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University of Pittsburgh

November 21, 2012

Med school dept. gets TBI grant

The School of Medicine’s Department of Physical Medicine and Rehabilitation (PM&R) has been awarded a multi-year grant that distinguishes the UPMC Rehabilitation Institute as a model system of care for traumatic brain injury (TBI) — joining its designation as a model system for spinal cord injury (SCI).

This designation, bestowed by the U.S. Department of Education’s National Institute on Disability and Rehabilitation Research (NIDRR), comes as part of a five-year, $2.15 million grant that connects Pitt and UPMC to a network of 15 other TBI model system sites across the United States. The model systems programs aim to attain excellence in patient care, promote scientific research to improve outcomes and enrich the lives of individuals with disabilities. By adding TBI, Pitt along with the UPMC Rehabilitation Institute and the UPMC Centers for Rehab Services can build upon their existing efforts to improve support and care for patients with disabilities in the community and beyond.

Amy Wagner, PM&R vice chair of research, said: “This gives us further opportunities to showcase the incredible wealth of scientific and medical talent that we have in Pittsburgh regarding the care of individuals with TBI, and to participate nationally with other experts who are continuously working to improve the available treatments.”

TBI is the leading cause of death and persistent disability across the globe due to falls, car accidents and more. Recovery varies widely depending upon the severity and type of injury, among other factors. Each model system award is based on the center’s ability to conduct cutting-edge clinical research, as well as to provide multidisciplinary rehabilitation over the entire course of patients’ recovery — from the time they arrive at a hospital for emergency care, during inpatient rehabilitation, and as they work to return to the community.

Federal guidelines require each center to participate in locally and nationally collaborative research projects, often in such NIDRR areas of emphasis as employment, health/function, independent living and community integration.Patients at the UPMC Rehabilitation Institute will have the opportunity to participate in such projects as well as take part in a national model systems database that has collected data about injury, recovery and outcomes of individuals with TBI since 1987. This database currently stores information from more than 10,000 patients.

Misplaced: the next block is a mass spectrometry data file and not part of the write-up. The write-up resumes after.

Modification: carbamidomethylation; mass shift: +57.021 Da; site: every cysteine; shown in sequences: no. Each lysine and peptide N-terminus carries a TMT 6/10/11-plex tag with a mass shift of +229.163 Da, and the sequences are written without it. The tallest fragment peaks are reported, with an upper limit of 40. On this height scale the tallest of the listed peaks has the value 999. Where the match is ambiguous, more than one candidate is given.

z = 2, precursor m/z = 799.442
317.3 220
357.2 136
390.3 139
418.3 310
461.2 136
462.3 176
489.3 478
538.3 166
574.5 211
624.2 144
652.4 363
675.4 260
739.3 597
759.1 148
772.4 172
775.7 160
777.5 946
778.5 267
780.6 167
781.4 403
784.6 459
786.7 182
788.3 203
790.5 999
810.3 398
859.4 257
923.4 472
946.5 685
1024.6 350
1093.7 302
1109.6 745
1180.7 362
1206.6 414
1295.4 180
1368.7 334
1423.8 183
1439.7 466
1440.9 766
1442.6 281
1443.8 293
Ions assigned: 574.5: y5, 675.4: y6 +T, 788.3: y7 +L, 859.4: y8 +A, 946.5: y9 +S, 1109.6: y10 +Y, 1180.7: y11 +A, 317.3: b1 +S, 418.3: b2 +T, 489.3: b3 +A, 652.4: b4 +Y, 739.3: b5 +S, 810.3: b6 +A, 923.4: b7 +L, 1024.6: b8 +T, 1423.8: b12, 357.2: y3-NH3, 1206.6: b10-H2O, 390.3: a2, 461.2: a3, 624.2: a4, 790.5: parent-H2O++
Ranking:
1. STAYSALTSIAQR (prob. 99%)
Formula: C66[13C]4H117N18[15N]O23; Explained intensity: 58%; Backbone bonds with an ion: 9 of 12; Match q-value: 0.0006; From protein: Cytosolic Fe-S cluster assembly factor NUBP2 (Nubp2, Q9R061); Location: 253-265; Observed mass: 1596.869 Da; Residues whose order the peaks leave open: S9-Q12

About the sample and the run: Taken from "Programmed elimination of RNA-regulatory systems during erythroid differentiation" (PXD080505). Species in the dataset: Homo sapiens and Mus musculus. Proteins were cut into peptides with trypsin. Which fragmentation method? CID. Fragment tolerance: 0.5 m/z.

Only two of the nation’s top-10 hospitals as ranked by U.S. News & World Report this year, No. 1 Massachusetts General and No. 10 UPMC, contain both TBI and SCI model systems.

Wagner will serve as the UPMC TBI model system director and fellow PM&R faculty members Joseph Ricker  and Patricia Arenth  will co-direct components of the project.  Wagner will use her internationally recognized biomarker research in TBI as part of the local study within the TBI model systems grant. This research will focus on “personalized medicine” by examining biological and genetic profiles of patients, in addition to other social, functional and cognitive factors, to determine how individual characteristics and experiences might impact each person’s recovery.

Wagner added: “At Pitt, we have developed a program that we call ‘Rehabilomics.’ Our goal is to learn about the ‘whole picture’ of how a person is affected by an injury, such as TBI, and to understand how we can help each individual return to their highest level of functioning possible. We are in an amazing position to do this, because within our system we have so many scientists who can understand the genetic and biological impact of injury at the cellular level, experts in acute and long-term medical care and therapy, and scientists studying TBI via neuroimaging, cognitive and psychological methods. In addition, we have community partnerships which will allow us to share what we learn directly with individuals and families impacted by TBI.”

Filed under: Feature, Volume 45 Issue 7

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